Articles about the sex lives of college students always create a fair amount of buzz. The article about University of Pennsylvania students last week in the NY Times is part of a much larger set of stories and articles (I recommend Ross Douthat’s take on the story).
The average age of marriage of both men and women has risen considerably in the last 40 years. For women, the age was steady from 1950 through the early 70s (it had been higher in the past) at about 21, but it has risen steadily since then, to around 27 today. Divorce during that same period rose sharply, but then fell. Dana Rotz finds that about 60% of the decline in divorce between 1980 and 2004 can be explained by the increase in women’s age at first marriage. The effect of age is also non-linear, meaning delaying marriage from age 18 to 22 leads to a much greater effect than delaying from 22 to 26 (there isn’t much gain for waiting beyond that point).
The decline in divorce since the early 80s should, however, be viewed in the larger context. Divorce rates are still much higher than they were in the 1950s and 60s. The probability of divorcing within the first 20 years of marriage is still close to 40%. For those marrying in the early 1950s, it was less than 20%.
There are costs and benefits from delaying marriage. According to the Times story, the women at Penn are actively weighing those costs and benefits, and are largely concluding that “hooking-up” is better than serious relationships. There are economic factors of course—finishing college has a huge effect on lifetime earnings, for instance—but the benefits and costs are highly idiosyncratic.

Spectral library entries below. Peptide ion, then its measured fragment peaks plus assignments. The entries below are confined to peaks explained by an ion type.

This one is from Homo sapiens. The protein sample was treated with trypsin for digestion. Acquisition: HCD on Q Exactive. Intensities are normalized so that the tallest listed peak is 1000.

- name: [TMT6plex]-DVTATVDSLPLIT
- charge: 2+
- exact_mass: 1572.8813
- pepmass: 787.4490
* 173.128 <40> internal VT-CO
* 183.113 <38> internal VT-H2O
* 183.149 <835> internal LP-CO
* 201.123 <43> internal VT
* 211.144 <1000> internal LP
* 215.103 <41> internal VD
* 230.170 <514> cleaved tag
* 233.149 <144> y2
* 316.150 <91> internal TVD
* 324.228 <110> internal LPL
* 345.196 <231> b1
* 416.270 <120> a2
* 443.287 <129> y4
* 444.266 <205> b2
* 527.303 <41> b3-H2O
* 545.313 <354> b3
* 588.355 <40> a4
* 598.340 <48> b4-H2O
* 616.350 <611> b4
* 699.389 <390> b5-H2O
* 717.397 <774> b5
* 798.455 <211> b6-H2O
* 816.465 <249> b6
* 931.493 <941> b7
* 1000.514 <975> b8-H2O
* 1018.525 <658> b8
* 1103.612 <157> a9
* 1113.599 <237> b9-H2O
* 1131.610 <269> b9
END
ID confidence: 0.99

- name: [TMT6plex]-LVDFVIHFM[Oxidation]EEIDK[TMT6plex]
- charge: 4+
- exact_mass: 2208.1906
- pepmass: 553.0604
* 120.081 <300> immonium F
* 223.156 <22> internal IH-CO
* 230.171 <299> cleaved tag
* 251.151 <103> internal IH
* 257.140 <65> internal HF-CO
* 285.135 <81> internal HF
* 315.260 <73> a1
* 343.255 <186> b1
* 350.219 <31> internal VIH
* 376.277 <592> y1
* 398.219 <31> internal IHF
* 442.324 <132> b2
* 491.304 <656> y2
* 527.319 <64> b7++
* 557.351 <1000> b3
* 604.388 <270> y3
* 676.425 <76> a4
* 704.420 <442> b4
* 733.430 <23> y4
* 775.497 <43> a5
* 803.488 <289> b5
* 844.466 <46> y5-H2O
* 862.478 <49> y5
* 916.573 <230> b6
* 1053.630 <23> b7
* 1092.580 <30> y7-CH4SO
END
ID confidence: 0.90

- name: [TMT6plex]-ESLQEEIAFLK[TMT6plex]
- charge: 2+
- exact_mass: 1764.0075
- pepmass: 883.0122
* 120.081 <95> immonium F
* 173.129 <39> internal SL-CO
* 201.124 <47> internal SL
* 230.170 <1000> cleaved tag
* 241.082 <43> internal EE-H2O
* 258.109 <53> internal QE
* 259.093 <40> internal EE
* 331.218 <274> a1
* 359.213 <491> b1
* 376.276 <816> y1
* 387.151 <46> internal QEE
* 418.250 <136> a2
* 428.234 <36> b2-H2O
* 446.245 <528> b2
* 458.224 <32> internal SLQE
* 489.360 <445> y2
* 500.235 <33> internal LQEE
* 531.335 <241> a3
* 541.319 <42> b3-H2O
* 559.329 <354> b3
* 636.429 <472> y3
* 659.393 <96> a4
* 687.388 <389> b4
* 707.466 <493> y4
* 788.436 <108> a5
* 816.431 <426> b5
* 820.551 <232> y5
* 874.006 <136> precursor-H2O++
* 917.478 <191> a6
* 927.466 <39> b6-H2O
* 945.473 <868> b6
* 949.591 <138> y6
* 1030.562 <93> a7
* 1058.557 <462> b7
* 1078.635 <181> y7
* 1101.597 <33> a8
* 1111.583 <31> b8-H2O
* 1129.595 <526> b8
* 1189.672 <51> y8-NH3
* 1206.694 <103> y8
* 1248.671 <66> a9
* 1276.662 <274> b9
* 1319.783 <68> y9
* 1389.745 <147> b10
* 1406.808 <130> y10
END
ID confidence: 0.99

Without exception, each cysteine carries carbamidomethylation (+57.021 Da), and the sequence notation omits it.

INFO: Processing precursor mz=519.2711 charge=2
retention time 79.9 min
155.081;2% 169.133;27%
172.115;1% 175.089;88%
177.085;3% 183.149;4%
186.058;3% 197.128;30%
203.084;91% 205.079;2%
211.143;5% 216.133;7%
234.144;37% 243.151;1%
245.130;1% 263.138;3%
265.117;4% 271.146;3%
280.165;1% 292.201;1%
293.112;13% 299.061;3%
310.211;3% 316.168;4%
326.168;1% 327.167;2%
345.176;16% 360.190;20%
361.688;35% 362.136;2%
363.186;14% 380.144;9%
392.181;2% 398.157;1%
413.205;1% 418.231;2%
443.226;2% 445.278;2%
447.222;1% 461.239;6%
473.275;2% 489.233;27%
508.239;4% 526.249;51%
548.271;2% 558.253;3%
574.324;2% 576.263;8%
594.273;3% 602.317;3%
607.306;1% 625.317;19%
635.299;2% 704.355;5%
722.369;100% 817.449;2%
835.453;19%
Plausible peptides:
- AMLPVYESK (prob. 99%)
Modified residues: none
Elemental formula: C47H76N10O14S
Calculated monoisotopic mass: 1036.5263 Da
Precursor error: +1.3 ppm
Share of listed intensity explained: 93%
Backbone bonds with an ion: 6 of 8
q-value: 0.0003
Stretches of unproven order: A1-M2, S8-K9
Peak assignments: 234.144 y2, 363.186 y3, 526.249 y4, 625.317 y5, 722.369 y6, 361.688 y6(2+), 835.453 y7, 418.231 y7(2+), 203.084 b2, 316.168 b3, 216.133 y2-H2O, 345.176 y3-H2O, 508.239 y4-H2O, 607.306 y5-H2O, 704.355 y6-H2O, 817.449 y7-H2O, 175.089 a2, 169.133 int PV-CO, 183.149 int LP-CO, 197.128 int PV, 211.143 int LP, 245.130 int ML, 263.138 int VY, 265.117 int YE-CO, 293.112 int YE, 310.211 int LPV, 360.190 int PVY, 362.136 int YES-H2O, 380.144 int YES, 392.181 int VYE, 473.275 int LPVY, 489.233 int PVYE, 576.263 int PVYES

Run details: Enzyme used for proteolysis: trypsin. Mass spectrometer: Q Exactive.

This story is troubling at a number of levels that I won’t delve into today. What really causes me to pause are some of the attitudes among the interviewees in the article. Let me quote this one in particular, from a woman who has a regular “hook-up buddy” who, according to her own account, she doesn’t even like when she is sober.
I’ve always heard this phrase, ‘Oh, marriage is great, or relationships are great — you get to go on this journey of change together,’ ” she said. That sounds terrible.
I don’t want to go through those changes with you. I want you to have changed and become enough of your own person so that when you meet me, we can have a stable life and be very happy.
This view strikes me as both naïve and immature (indeed, she probably isn’t ready for a relationship). Successful marriage always takes accommodation and sacrifice. A marriage, in my view, isn’t as much about two people who have molded themselves into a particular kind of person and then find another “complete” person who is an ideal fit as it is about two people who are willing to work towards a common goal of figuring out how to make a good fit.
Marriage takes, in a word, maturity. Because age is strongly correlated with maturity, the effect of early marriage on divorce existed back before the sexual revolution, maybe forever. Immaturity is, to a large extent, selfishness, an unwillingness to accommodate the views, feelings and desires of other people.
What we have done to a disturbing extent in our modern world is that we have made immaturity permanent. We see this in the attitudes reflected by the women in this article. We see it in the millions of young men who are failing to grow up and take on the mature responsibilities of marriage and family. We see it in the persistently high rate of marital dissolution in our society and the increasing percentage of people not marrying.
The dynamics of marriage over the past 60 years is a fascinating and perplexing area of research. I’m convinced that as much as we may focus on demographic and economic factors to explain trends, the changes in underlying social norms and attitudes are still the most important factors.
No norm is more valuable—or threatened—than the old-fashioned one that marriage is about different people coming together willing to work and sacrifice and create something greater than the sum of its parts.